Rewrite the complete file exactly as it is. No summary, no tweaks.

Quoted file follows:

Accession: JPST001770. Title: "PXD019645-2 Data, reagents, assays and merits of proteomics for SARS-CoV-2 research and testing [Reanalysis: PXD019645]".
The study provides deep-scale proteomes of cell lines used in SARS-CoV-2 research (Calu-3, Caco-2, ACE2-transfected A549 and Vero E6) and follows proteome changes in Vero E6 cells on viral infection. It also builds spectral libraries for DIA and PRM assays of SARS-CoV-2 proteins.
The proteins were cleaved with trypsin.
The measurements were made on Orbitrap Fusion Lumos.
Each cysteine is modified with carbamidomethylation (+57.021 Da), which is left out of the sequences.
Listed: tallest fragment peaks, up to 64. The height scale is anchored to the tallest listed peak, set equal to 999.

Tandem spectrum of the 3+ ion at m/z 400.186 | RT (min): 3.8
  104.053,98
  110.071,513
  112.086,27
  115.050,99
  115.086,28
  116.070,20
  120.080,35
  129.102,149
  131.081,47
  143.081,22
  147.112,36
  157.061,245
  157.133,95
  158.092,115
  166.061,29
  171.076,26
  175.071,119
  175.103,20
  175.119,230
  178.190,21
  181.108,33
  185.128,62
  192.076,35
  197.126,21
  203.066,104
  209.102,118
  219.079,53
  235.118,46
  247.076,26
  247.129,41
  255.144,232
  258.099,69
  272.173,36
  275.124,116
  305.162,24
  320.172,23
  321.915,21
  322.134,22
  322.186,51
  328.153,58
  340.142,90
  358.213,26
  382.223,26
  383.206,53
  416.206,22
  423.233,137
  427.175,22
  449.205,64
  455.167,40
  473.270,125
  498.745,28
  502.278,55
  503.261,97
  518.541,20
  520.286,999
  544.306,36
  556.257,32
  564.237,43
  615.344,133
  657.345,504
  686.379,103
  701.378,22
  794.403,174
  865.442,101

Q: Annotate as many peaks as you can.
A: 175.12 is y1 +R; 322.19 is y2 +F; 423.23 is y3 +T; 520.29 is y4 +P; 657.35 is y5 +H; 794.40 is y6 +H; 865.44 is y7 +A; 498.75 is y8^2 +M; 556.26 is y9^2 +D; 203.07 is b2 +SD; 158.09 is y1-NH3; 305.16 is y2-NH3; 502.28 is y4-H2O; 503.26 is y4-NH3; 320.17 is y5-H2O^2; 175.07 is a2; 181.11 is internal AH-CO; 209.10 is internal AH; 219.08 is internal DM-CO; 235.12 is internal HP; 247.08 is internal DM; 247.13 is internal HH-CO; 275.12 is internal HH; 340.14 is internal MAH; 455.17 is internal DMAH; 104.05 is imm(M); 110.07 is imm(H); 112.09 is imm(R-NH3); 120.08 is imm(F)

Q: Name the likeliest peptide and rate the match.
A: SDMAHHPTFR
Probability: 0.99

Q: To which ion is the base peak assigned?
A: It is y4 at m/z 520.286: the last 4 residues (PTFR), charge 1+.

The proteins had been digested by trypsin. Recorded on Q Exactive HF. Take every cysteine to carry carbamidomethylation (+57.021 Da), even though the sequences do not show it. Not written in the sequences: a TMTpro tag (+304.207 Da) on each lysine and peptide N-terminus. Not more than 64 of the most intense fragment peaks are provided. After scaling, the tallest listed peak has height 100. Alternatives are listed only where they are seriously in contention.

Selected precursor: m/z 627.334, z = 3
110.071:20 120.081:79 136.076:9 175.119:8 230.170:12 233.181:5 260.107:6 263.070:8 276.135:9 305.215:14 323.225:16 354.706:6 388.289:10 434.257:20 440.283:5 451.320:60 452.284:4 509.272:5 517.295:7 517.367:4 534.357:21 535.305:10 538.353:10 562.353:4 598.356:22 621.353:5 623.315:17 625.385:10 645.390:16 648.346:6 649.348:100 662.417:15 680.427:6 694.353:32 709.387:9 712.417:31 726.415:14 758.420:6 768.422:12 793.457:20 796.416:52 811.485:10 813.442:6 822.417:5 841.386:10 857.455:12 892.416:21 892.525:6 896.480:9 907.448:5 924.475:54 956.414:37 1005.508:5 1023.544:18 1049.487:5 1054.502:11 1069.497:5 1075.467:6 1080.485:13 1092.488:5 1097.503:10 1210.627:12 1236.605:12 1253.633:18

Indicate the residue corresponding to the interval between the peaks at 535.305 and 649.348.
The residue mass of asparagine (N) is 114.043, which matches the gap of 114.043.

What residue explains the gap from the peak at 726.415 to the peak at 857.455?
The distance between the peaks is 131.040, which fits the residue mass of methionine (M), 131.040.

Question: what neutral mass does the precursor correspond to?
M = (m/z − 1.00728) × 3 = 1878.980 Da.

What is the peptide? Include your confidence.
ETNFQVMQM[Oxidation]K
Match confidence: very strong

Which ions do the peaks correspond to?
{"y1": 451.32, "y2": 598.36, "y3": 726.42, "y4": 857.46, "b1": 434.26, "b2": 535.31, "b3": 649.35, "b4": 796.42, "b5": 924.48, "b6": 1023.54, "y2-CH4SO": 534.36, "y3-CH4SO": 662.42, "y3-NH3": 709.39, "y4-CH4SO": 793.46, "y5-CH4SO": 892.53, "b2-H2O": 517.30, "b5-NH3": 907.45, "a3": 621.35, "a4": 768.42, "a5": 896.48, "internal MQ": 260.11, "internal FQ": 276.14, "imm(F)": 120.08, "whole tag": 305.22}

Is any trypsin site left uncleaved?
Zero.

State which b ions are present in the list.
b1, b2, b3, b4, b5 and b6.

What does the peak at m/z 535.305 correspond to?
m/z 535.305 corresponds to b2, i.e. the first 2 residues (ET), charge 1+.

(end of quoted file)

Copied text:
Accession: JPST001770. Title: "PXD019645-2 Data, reagents, assays and merits of proteomics for SARS-CoV-2 research and testing [Reanalysis: PXD019645]".
The study provides deep-scale proteomes of cell lines used in SARS-CoV-2 research (Calu-3, Caco-2, ACE2-transfected A549 and Vero E6) and follows proteome changes in Vero E6 cells on viral infection. It also builds spectral libraries for DIA and PRM assays of SARS-CoV-2 proteins.
The proteins were cleaved with trypsin.
The measurements were made on Orbitrap Fusion Lumos.
Each cysteine is modified with carbamidomethylation (+57.021 Da), which is left out of the sequences.
Listed: tallest fragment peaks, up to 64. The height scale is anchored to the tallest listed peak, set equal to 999.

Tandem spectrum of the 3+ ion at m/z 400.186 | RT (min): 3.8
  104.053,98
  110.071,513
  112.086,27
  115.050,99
  115.086,28
  116.070,20
  120.080,35
  129.102,149
  131.081,47
  143.081,22
  147.112,36
  157.061,245
  157.133,95
  158.092,115
  166.061,29
  171.076,26
  175.071,119
  175.103,20
  175.119,230
  178.190,21
  181.108,33
  185.128,62
  192.076,35
  197.126,21
  203.066,104
  209.102,118
  219.079,53
  235.118,46
  247.076,26
  247.129,41
  255.144,232
  258.099,69
  272.173,36
  275.124,116
  305.162,24
  320.172,23
  321.915,21
  322.134,22
  322.186,51
  328.153,58
  340.142,90
  358.213,26
  382.223,26
  383.206,53
  416.206,22
  423.233,137
  427.175,22
  449.205,64
  455.167,40
  473.270,125
  498.745,28
  502.278,55
  503.261,97
  518.541,20
  520.286,999
  544.306,36
  556.257,32
  564.237,43
  615.344,133
  657.345,504
  686.379,103
  701.378,22
  794.403,174
  865.442,101

Q: Annotate as many peaks as you can.
A: 175.12 is y1 +R; 322.19 is y2 +F; 423.23 is y3 +T; 520.29 is y4 +P; 657.35 is y5 +H; 794.40 is y6 +H; 865.44 is y7 +A; 498.75 is y8^2 +M; 556.26 is y9^2 +D; 203.07 is b2 +SD; 158.09 is y1-NH3; 305.16 is y2-NH3; 502.28 is y4-H2O; 503.26 is y4-NH3; 320.17 is y5-H2O^2; 175.07 is a2; 181.11 is internal AH-CO; 209.10 is internal AH; 219.08 is internal DM-CO; 235.12 is internal HP; 247.08 is internal DM; 247.13 is internal HH-CO; 275.12 is internal HH; 340.14 is internal MAH; 455.17 is internal DMAH; 104.05 is imm(M); 110.07 is imm(H); 112.09 is imm(R-NH3); 120.08 is imm(F)

Q: Name the likeliest peptide and rate the match.
A: SDMAHHPTFR
Probability: 0.99

Q: To which ion is the base peak assigned?
A: It is y4 at m/z 520.286: the last 4 residues (PTFR), charge 1+.

The proteins had been digested by trypsin. Recorded on Q Exactive HF. Take every cysteine to carry carbamidomethylation (+57.021 Da), even though the sequences do not show it. Not written in the sequences: a TMTpro tag (+304.207 Da) on each lysine and peptide N-terminus. Not more than 64 of the most intense fragment peaks are provided. After scaling, the tallest listed peak has height 100. Alternatives are listed only where they are seriously in contention.

Selected precursor: m/z 627.334, z = 3
110.071:20 120.081:79 136.076:9 175.119:8 230.170:12 233.181:5 260.107:6 263.070:8 276.135:9 305.215:14 323.225:16 354.706:6 388.289:10 434.257:20 440.283:5 451.320:60 452.284:4 509.272:5 517.295:7 517.367:4 534.357:21 535.305:10 538.353:10 562.353:4 598.356:22 621.353:5 623.315:17 625.385:10 645.390:16 648.346:6 649.348:100 662.417:15 680.427:6 694.353:32 709.387:9 712.417:31 726.415:14 758.420:6 768.422:12 793.457:20 796.416:52 811.485:10 813.442:6 822.417:5 841.386:10 857.455:12 892.416:21 892.525:6 896.480:9 907.448:5 924.475:54 956.414:37 1005.508:5 1023.544:18 1049.487:5 1054.502:11 1069.497:5 1075.467:6 1080.485:13 1092.488:5 1097.503:10 1210.627:12 1236.605:12 1253.633:18

Indicate the residue corresponding to the interval between the peaks at 535.305 and 649.348.
The residue mass of asparagine (N) is 114.043, which matches the gap of 114.043.

What residue explains the gap from the peak at 726.415 to the peak at 857.455?
The distance between the peaks is 131.040, which fits the residue mass of methionine (M), 131.040.

Question: what neutral mass does the precursor correspond to?
M = (m/z − 1.00728) × 3 = 1878.980 Da.

What is the peptide? Include your confidence.
ETNFQVMQM[Oxidation]K
Match confidence: very strong

Which ions do the peaks correspond to?
{"y1": 451.32, "y2": 598.36, "y3": 726.42, "y4": 857.46, "b1": 434.26, "b2": 535.31, "b3": 649.35, "b4": 796.42, "b5": 924.48, "b6": 1023.54, "y2-CH4SO": 534.36, "y3-CH4SO": 662.42, "y3-NH3": 709.39, "y4-CH4SO": 793.46, "y5-CH4SO": 892.53, "b2-H2O": 517.30, "b5-NH3": 907.45, "a3": 621.35, "a4": 768.42, "a5": 896.48, "internal MQ": 260.11, "internal FQ": 276.14, "imm(F)": 120.08, "whole tag": 305.22}

Is any trypsin site left uncleaved?
Zero.

State which b ions are present in the list.
b1, b2, b3, b4, b5 and b6.

What does the peak at m/z 535.305 correspond to?
m/z 535.305 corresponds to b2, i.e. the first 2 residues (ET), charge 1+.